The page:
Tuesday, April 1, 2008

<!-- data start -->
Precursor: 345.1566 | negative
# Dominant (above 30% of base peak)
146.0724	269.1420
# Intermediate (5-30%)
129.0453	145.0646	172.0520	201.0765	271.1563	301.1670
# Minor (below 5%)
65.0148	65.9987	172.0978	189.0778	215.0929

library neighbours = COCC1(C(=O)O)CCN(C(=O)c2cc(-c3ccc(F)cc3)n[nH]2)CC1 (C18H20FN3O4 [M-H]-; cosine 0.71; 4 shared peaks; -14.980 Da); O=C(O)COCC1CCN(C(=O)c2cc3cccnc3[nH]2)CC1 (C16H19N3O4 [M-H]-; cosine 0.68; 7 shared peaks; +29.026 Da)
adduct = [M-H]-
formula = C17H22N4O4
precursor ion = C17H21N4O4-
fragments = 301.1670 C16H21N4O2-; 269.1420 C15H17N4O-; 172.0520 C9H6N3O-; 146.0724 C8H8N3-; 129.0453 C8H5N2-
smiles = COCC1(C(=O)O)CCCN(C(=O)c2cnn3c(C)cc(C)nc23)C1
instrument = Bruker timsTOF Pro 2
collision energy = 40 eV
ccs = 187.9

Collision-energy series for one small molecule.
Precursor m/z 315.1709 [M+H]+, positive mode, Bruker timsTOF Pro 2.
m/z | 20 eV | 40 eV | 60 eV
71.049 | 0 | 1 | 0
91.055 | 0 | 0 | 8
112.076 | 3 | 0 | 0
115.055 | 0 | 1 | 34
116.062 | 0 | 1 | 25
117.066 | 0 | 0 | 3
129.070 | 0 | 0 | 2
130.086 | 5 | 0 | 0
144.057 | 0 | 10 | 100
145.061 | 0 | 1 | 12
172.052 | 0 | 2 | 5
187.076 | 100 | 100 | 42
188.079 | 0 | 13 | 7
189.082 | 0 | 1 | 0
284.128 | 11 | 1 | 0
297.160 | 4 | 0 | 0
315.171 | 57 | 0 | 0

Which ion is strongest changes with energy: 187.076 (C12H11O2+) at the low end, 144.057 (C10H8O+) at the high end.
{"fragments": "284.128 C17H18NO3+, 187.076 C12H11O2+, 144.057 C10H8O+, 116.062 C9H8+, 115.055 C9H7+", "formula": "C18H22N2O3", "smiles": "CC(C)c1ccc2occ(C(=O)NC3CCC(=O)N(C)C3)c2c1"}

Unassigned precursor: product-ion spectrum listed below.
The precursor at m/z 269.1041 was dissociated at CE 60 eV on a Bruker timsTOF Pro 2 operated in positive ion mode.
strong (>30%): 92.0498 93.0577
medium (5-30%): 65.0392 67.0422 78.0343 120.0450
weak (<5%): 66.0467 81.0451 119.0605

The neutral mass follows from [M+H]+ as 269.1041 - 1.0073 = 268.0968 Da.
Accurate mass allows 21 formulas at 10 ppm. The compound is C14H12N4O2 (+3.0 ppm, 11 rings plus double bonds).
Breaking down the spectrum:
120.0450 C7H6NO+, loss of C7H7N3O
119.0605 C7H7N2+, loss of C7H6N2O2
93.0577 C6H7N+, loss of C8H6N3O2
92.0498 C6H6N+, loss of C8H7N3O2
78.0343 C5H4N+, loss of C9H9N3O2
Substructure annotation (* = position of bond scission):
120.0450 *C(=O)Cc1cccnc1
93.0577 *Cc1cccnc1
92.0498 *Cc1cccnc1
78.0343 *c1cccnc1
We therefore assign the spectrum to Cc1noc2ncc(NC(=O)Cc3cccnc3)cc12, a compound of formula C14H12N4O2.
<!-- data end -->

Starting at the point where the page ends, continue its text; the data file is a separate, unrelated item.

Slashdot and the BBC have picked up a story on the use of X-ray Radiography to look at fossil insects. I've seen some pre-press examples of the same technology on extant bugs, the results are incredible, in part because all the soft tissues are left intact and you can get any cross section you want. I'm really curious as to 1) the the resolution on the fossils, on extant critters it is apparently very close to SEM calibre; and 2) the cost. This could be a huge boon to making fossil data available to phylogenetic studies. The kicker at the end- the researchers suggest that the printed plastic insect could be designated as a type specimen. In many ways this would have huge advantages, as anybody with the technology could print their own types. The real suggestion underlying this is not that the plastic itself is the type, but rather that a set of 1s and 0s can be typified, the plastic of course being generated from digital data. This of course opens up a whole can of (prehistoric?) worms. How many 1s an 0s are needed before a (meaningful) type can be designated? Can I use a CoolPix for imaging and maybe bundle my images with some 1s and 0s that encode for some specimen data, and typify the resulting zip file? From a pragmatic standpoint- why not?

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